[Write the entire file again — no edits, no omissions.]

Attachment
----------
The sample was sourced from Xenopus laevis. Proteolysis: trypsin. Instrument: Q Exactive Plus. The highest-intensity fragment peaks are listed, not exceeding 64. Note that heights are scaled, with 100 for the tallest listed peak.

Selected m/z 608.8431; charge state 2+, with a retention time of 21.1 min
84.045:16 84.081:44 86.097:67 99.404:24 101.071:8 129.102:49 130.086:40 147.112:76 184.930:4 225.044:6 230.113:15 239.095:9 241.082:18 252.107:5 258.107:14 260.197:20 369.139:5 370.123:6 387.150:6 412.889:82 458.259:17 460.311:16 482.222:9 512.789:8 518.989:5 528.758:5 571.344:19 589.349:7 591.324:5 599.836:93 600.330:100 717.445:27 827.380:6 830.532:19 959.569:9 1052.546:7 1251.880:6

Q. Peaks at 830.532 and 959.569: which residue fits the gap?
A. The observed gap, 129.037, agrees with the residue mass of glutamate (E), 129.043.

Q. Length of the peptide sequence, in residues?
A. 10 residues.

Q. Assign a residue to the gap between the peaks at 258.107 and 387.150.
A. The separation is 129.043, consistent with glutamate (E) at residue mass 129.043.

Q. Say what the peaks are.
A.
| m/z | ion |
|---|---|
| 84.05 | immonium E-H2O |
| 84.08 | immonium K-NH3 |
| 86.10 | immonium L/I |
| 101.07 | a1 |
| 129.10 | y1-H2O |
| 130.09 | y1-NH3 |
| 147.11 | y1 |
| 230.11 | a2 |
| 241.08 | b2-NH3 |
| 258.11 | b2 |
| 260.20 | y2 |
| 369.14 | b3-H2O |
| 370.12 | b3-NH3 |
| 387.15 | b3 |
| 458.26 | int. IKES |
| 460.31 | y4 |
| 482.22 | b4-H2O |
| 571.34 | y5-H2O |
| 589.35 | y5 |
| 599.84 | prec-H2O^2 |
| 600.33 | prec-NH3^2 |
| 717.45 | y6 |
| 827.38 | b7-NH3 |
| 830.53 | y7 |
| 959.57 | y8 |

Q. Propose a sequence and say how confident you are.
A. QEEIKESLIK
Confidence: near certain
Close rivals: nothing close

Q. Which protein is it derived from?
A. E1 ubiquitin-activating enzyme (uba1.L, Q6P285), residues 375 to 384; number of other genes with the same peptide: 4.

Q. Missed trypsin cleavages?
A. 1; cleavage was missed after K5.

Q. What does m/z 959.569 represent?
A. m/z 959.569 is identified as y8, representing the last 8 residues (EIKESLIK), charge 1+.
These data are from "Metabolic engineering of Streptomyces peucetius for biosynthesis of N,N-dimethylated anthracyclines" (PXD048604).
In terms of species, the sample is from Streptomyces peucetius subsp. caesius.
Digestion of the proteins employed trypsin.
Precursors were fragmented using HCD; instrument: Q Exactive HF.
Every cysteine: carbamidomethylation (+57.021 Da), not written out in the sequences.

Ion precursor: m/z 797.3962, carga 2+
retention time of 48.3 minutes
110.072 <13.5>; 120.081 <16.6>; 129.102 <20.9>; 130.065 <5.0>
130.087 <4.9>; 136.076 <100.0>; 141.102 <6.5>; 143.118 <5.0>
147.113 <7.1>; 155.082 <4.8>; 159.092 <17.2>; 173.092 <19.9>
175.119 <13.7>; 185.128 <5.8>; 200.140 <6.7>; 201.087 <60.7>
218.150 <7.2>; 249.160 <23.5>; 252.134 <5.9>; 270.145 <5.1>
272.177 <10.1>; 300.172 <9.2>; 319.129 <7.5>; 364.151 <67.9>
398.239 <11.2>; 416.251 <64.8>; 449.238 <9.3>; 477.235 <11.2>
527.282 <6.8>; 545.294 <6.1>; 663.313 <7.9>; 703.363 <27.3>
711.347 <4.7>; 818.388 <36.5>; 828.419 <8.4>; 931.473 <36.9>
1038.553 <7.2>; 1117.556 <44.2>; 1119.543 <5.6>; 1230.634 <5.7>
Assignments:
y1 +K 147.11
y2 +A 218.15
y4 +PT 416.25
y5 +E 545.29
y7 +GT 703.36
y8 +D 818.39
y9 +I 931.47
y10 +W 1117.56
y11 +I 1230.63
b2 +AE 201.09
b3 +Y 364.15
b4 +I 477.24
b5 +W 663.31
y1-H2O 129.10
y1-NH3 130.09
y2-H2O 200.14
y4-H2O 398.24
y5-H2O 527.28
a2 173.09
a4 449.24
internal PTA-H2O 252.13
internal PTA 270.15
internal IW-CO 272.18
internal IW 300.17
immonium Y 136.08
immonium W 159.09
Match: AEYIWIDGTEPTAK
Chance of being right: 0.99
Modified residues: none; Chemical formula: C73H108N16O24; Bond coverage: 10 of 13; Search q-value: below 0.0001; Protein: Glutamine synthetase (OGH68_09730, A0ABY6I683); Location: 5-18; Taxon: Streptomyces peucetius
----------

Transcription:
The sample was sourced from Xenopus laevis. Proteolysis: trypsin. Instrument: Q Exactive Plus. The highest-intensity fragment peaks are listed, not exceeding 64. Note that heights are scaled, with 100 for the tallest listed peak.

Selected m/z 608.8431; charge state 2+, with a retention time of 21.1 min
84.045:16 84.081:44 86.097:67 99.404:24 101.071:8 129.102:49 130.086:40 147.112:76 184.930:4 225.044:6 230.113:15 239.095:9 241.082:18 252.107:5 258.107:14 260.197:20 369.139:5 370.123:6 387.150:6 412.889:82 458.259:17 460.311:16 482.222:9 512.789:8 518.989:5 528.758:5 571.344:19 589.349:7 591.324:5 599.836:93 600.330:100 717.445:27 827.380:6 830.532:19 959.569:9 1052.546:7 1251.880:6

Q. Peaks at 830.532 and 959.569: which residue fits the gap?
A. The observed gap, 129.037, agrees with the residue mass of glutamate (E), 129.043.

Q. Length of the peptide sequence, in residues?
A. 10 residues.

Q. Assign a residue to the gap between the peaks at 258.107 and 387.150.
A. The separation is 129.043, consistent with glutamate (E) at residue mass 129.043.

Q. Say what the peaks are.
A.
| m/z | ion |
|---|---|
| 84.05 | immonium E-H2O |
| 84.08 | immonium K-NH3 |
| 86.10 | immonium L/I |
| 101.07 | a1 |
| 129.10 | y1-H2O |
| 130.09 | y1-NH3 |
| 147.11 | y1 |
| 230.11 | a2 |
| 241.08 | b2-NH3 |
| 258.11 | b2 |
| 260.20 | y2 |
| 369.14 | b3-H2O |
| 370.12 | b3-NH3 |
| 387.15 | b3 |
| 458.26 | int. IKES |
| 460.31 | y4 |
| 482.22 | b4-H2O |
| 571.34 | y5-H2O |
| 589.35 | y5 |
| 599.84 | prec-H2O^2 |
| 600.33 | prec-NH3^2 |
| 717.45 | y6 |
| 827.38 | b7-NH3 |
| 830.53 | y7 |
| 959.57 | y8 |

Q. Propose a sequence and say how confident you are.
A. QEEIKESLIK
Confidence: near certain
Close rivals: nothing close

Q. Which protein is it derived from?
A. E1 ubiquitin-activating enzyme (uba1.L, Q6P285), residues 375 to 384; number of other genes with the same peptide: 4.

Q. Missed trypsin cleavages?
A. 1; cleavage was missed after K5.

Q. What does m/z 959.569 represent?
A. m/z 959.569 is identified as y8, representing the last 8 residues (EIKESLIK), charge 1+.
These data are from "Metabolic engineering of Streptomyces peucetius for biosynthesis of N,N-dimethylated anthracyclines" (PXD048604).
In terms of species, the sample is from Streptomyces peucetius subsp. caesius.
Digestion of the proteins employed trypsin.
Precursors were fragmented using HCD; instrument: Q Exactive HF.
Every cysteine: carbamidomethylation (+57.021 Da), not written out in the sequences.

Ion precursor: m/z 797.3962, carga 2+
retention time of 48.3 minutes
110.072 <13.5>; 120.081 <16.6>; 129.102 <20.9>; 130.065 <5.0>
130.087 <4.9>; 136.076 <100.0>; 141.102 <6.5>; 143.118 <5.0>
147.113 <7.1>; 155.082 <4.8>; 159.092 <17.2>; 173.092 <19.9>
175.119 <13.7>; 185.128 <5.8>; 200.140 <6.7>; 201.087 <60.7>
218.150 <7.2>; 249.160 <23.5>; 252.134 <5.9>; 270.145 <5.1>
272.177 <10.1>; 300.172 <9.2>; 319.129 <7.5>; 364.151 <67.9>
398.239 <11.2>; 416.251 <64.8>; 449.238 <9.3>; 477.235 <11.2>
527.282 <6.8>; 545.294 <6.1>; 663.313 <7.9>; 703.363 <27.3>
711.347 <4.7>; 818.388 <36.5>; 828.419 <8.4>; 931.473 <36.9>
1038.553 <7.2>; 1117.556 <44.2>; 1119.543 <5.6>; 1230.634 <5.7>
Assignments:
y1 +K 147.11
y2 +A 218.15
y4 +PT 416.25
y5 +E 545.29
y7 +GT 703.36
y8 +D 818.39
y9 +I 931.47
y10 +W 1117.56
y11 +I 1230.63
b2 +AE 201.09
b3 +Y 364.15
b4 +I 477.24
b5 +W 663.31
y1-H2O 129.10
y1-NH3 130.09
y2-H2O 200.14
y4-H2O 398.24
y5-H2O 527.28
a2 173.09
a4 449.24
internal PTA-H2O 252.13
internal PTA 270.15
internal IW-CO 272.18
internal IW 300.17
immonium Y 136.08
immonium W 159.09
Match: AEYIWIDGTEPTAK
Chance of being right: 0.99
Modified residues: none; Chemical formula: C73H108N16O24; Bond coverage: 10 of 13; Search q-value: below 0.0001; Protein: Glutamine synthetase (OGH68_09730, A0ABY6I683); Location: 5-18; Taxon: Streptomyces peucetius